See also[edit]


  1. ^ a b c Fox-Davies, Arthur Charles; Graham Johnston (1909). A Complete Guide to Heraldry. pp. 295–296.
  2. ^ "172D Support Battalion Distinctive Unit Insignia". The Institute of Heraldry. Archived from the original on October 26, 2017.
  3. ^ a b Volborth, Carl Alexander (1981). Heraldry: Customs, Rules and Styles. Poole, England: Blandford Press. p. 48. ISBN 0-7137-0940-5.
  4. ^ "Mullet". Pimbley's Dictionary of Heraldry. 2008-03-12. Retrieved 2008-02-07.{{cite web}}: CS1 maint: url-status (link)
  5. ^ Christian Friedrich August von Meding, Nachrichten von adelichen Wapen, 1786.
  6. ^ Volborth, 1981. p. 80.
  7. ^ Siebmachers Wappenbuch (1605), p. 219-224
  8. ^ Siebmachers Wappenbuch (1605) pp.197-204
  9. ^ "Our Flag" (PDF). United States Government Printing Office. 1998. S. Doc 105-013. Retrieved 2009-02-07.
  10. ^ "The Great Seal of the United States" (PDF). U.S. Department of State, Bureau of Public Affairs. Retrieved 2009-02-07.
  11. ^ The Institute of Heraldry, ed. (2010-11-01). "240th Signal Battalion". Department of the Army. Retrieved 2010-11-01.
  12. ^ "The European Flag, Europa (web portal)". 4 August 2007. Retrieved 3 August 2014.
  13. ^ Carlo Curti Gialdino, I Simboli dell'Unione europea, Bandiera – Inno – Motto – Moneta – Giornata. Roma: Istituto Poligrafico e Zecca dello Stato S.p.A., 2005. ISBN 88-240-2503-X, pp. 80–85. Gialdino is here cited after a translation of the Italian text published by the Centre Virtuel de la Connaissance sur l'Europe (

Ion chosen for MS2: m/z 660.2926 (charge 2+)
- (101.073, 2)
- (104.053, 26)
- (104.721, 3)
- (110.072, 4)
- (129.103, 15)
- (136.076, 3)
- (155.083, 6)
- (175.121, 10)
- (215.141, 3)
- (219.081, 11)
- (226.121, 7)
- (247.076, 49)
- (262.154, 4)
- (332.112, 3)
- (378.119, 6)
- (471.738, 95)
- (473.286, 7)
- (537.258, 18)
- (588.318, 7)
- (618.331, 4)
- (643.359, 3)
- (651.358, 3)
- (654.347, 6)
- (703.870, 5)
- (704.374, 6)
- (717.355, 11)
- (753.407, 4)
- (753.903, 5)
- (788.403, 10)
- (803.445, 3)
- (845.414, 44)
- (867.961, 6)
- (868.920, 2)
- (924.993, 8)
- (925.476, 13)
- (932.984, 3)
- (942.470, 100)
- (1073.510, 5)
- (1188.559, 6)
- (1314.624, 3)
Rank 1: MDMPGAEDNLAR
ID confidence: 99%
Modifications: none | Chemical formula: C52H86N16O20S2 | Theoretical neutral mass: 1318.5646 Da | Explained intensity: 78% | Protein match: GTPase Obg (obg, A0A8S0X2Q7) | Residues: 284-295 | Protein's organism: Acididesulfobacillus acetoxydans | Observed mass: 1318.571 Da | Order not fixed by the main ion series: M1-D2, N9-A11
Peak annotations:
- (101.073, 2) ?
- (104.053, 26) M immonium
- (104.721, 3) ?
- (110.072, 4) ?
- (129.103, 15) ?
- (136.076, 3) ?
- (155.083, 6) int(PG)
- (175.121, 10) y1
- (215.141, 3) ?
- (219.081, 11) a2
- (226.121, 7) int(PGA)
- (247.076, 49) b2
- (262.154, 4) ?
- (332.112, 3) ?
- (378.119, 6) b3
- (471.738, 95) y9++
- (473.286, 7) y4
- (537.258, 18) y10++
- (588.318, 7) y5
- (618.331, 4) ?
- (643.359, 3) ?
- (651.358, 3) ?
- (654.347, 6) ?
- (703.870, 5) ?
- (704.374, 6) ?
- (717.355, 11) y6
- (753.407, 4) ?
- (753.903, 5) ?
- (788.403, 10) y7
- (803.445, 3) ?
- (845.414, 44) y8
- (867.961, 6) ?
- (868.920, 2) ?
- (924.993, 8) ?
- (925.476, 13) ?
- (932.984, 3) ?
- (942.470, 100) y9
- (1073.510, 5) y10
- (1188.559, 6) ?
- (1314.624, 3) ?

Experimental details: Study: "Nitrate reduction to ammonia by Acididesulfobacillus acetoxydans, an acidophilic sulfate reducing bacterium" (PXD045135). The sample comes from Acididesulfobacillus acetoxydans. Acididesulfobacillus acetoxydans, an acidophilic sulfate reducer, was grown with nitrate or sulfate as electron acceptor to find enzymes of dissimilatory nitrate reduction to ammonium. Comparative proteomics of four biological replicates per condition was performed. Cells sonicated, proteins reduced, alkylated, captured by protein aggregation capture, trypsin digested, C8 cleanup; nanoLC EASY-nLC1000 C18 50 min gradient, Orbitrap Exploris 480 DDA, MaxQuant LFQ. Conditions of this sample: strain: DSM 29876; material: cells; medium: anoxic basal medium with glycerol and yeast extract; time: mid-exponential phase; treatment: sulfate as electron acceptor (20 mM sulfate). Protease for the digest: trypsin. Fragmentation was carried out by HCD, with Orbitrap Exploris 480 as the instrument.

Irrespective of the statements by Paul M. G. Levy and the recent reconstruction by Susan Hood, crediting Arsène Heitz with the original design still seems to me the soundest option. In particular, Arsène Heitz himself, in 1987, laid claim to his own role in designing the flag and to its religious inspiration when he said that 'the flag of Europe is the flag of Our Lady' [Magnificat magazine, 1987].

    Secondly, it is worth noting the testimony of Father Pierre Caillon, who refers to a meeting with Arsène Heitz. Caillon tells of having met the former Council of Europe employee by chance in August 1987 at Lisieux in front of the Carmelite monastery. It was Heitz who stopped him and declared "I was the one who designed the European flag. I suddenly had the idea of putting the 12 stars of the Miraculous Medal of the Rue du Bac on a blue field. My proposal was adopted unanimously on 8 December 1955, the Feast of the Immaculate Conception. I am telling you this, Father, because you are wearing the little blue cross of the Blue Army of Our Lady of Fatima".

  14. ^ Сабухи Ахмедов, Государственный флаг Азербайджанской Республики ("The national flag of the Republic of Azerbaijan") (in Russian), citing Мярданов М., Гулийев Я., Азярбайъан Республикасынын дювлят рямзляри. Б., 2001, pp. 74-75.
  15. ^ "Državni simboli niso čarovnija, so pa silen potencial" [National Symbols are not Magic, but Are a Strong Potential]. (in Slovenian). Primorske novice, d.o.o. 26 June 2011. ISSN 1580-4747.